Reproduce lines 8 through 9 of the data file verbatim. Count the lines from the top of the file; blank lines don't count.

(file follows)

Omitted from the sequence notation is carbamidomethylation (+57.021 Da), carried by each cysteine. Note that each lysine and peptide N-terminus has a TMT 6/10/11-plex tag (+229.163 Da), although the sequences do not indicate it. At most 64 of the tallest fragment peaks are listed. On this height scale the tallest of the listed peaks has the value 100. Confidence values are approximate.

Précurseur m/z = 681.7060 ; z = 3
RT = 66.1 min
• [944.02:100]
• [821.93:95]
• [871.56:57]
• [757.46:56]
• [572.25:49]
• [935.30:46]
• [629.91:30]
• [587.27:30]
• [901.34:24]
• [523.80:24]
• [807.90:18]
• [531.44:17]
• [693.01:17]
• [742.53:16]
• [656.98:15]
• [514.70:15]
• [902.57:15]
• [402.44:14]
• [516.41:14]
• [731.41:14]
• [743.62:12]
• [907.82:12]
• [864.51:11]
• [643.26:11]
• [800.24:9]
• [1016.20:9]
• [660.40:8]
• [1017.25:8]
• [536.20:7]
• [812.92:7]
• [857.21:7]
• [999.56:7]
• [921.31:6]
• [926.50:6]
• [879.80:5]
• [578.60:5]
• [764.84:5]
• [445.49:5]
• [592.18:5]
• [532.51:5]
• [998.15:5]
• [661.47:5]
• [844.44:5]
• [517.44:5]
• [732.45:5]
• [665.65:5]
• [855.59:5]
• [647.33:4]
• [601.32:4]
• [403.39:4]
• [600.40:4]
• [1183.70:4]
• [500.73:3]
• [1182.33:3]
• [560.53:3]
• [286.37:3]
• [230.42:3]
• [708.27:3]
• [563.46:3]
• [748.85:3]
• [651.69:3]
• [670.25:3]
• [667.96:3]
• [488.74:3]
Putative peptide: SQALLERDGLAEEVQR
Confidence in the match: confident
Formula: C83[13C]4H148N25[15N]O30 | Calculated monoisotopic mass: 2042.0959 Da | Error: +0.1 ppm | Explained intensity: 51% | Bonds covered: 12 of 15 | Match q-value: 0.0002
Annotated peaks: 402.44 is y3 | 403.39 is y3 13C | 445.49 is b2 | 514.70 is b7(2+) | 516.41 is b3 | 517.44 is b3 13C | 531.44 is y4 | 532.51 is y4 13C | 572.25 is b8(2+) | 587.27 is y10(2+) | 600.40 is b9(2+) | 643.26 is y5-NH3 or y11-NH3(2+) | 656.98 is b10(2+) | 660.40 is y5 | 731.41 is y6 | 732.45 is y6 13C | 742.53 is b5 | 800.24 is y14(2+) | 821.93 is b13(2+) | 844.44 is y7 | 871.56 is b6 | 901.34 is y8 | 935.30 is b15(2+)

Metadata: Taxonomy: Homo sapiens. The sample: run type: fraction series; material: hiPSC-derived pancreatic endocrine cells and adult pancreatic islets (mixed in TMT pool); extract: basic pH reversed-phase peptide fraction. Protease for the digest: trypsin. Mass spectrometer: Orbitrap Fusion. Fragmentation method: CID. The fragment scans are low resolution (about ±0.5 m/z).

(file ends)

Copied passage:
• [572.25:49]
• [935.30:46]